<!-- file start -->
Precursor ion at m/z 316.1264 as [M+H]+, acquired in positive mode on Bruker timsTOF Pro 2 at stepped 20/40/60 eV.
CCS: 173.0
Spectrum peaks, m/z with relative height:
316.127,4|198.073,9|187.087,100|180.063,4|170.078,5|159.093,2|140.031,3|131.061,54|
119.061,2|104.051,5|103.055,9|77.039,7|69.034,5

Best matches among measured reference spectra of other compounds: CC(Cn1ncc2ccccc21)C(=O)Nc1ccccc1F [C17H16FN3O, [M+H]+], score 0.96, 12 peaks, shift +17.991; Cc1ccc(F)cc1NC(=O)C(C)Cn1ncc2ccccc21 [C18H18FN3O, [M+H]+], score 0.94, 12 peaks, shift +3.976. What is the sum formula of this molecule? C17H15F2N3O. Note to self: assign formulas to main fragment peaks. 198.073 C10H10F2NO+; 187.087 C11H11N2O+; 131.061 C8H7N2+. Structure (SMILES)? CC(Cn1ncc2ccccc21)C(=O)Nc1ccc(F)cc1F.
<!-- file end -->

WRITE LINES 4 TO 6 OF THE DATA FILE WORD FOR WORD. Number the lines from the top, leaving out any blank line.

316.127,4|198.073,9|187.087,100|180.063,4|170.078,5|159.093,2|140.031,3|131.061,54|
119.061,2|104.051,5|103.055,9|77.039,7|69.034,5

Best matches among measured reference spectra of other compounds: CC(Cn1ncc2ccccc21)C(=O)Nc1ccccc1F [C17H16FN3O, [M+H]+], score 0.96, 12 peaks, shift +17.991; Cc1ccc(F)cc1NC(=O)C(C)Cn1ncc2ccccc21 [C18H18FN3O, [M+H]+], score 0.94, 12 peaks, shift +3.976. What is the sum formula of this molecule? C17H15F2N3O. Note to self: assign formulas to main fragment peaks. 198.073 C10H10F2NO+; 187.087 C11H11N2O+; 131.061 C8H7N2+. Structure (SMILES)? CC(Cn1ncc2ccccc21)C(=O)Nc1ccc(F)cc1F.